As liquor privatization discussions are occurring in the Senate, some have suggested maintaining the PLCB’s wholesale monopoly while simply turning state retail stores over to private sellers. After all, Pennsylvania consumers just want the convenience of picking up a bottle of wine at the grocery store, right?
The reality is a monopoly over wholesale pricing and distribution is a monopoly over all liquor sales. Wholesale privatization is essential to securing the convenience consumers want without burdening taxpayers.
- Wholesale competition is needed to deliver better selection and lower prices. Getting government out of the wholesale business is foundational to any real privatization plan. Maintaining the PLCB’s monopoly of the wholesale function of selling wine and spirits will limit the selections and competitive pricing available to consumers. Creating a competitive wholesale system—whereby restaurants, bars, taverns, and other retail outlets have competitive wine and spirits choices—is critical for a functioning retail marketplace.
- PLCB’s wholesale monopoly can’t serve current, much less expanded, retail outlets. The PLCB has continually proven itself inadequate to the task of meeting the retail needs of restaurants and taverns. As Rep. Kurt Masser explained the PLCB’s ordering process: “I get my meat delivered to my restaurant. I get my produce delivered to my restaurant. I get my beer delivered to my restaurant. I have go pick up my liquor order. I can’t get it delivered. And if the liquor order is wrong, I have to take it back to the store and redo it.” A competitive wholesale system will better serve Pennsylvania’s small businesses.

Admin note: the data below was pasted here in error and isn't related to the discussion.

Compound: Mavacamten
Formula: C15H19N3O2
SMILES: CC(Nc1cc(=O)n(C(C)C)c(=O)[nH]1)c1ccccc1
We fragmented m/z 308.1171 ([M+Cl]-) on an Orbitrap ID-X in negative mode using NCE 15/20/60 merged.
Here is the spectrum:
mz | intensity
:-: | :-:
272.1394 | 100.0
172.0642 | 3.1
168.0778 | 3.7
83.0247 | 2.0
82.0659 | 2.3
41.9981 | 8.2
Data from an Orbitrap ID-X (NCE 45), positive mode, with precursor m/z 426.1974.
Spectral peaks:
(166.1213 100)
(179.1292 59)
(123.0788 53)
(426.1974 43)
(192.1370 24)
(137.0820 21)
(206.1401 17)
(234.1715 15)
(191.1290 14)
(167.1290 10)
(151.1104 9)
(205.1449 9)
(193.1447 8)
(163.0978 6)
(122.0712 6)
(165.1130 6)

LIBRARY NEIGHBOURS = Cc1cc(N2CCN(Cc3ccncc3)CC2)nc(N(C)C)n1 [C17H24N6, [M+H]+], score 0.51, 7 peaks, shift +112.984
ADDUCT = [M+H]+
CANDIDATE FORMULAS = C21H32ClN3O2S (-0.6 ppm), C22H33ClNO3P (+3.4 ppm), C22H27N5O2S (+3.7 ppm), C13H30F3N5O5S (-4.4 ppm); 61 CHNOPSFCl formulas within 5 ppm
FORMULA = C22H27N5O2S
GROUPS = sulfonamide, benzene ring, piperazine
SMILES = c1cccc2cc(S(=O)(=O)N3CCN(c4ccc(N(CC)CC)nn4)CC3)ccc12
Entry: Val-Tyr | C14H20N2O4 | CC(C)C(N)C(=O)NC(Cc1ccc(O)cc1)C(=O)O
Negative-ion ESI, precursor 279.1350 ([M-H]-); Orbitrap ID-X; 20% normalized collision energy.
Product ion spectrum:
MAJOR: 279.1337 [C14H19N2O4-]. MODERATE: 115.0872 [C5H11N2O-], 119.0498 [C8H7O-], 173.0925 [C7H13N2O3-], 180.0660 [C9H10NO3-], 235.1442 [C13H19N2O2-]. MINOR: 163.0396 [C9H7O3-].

- Wholesale privatization shifts the risk off taxpayers and consumers. When the PLCB makes a mistake, such as the $66 million “state of the art” inventory system—which failed to allocate adequate product levels, causing widespread shortages, massive hoarding by store managers and, later, to over-ordering—it is the taxpayers and retailers who have to pay. If a private wholesaler makes such a mistake, those losses cannot be shifted to consumers or taxpayers. A competitive wholesale system forces the wholesaler to pay for his own blunder.
- Moreover, the wholesale monopoly has allowed bureaucrats to jet-set on taxpayers’ dime. From 2007-2011, 14 PLCB employees visited exotic destinations such as Paris, Dubai, New Zealand, Catalonia, Barcelona, Lisbon and Argentina, often at taxpayer cost. The rest was paid by foreign governments and corporations hoping to have their products sold to a captive audience. And the PLCB outfitted a $35,000 wine tasting room, dubbed “the wine shrine,” complete with leather chairs, sofas and big-screen TVs to “educate palates” of Pennsylvania consumers.
- Wholesale privatization would end the PLCB’s conflict of interest. The PLCB is like an arsonist teaching fire prevention. On the one hand, the PLCB is marketing and advertising to increase alcohol consumption, while on the other hand it is tasked with regulating and policing it. Getting the government out of the booze business—and focused solely on the regulation of the industry—is critical for ending the conflict of interest inherent in the PLCB’s current role as both the purveyor and regulator of alcohol.
For more on liquor privatiziation, check out BoozeFacts.com.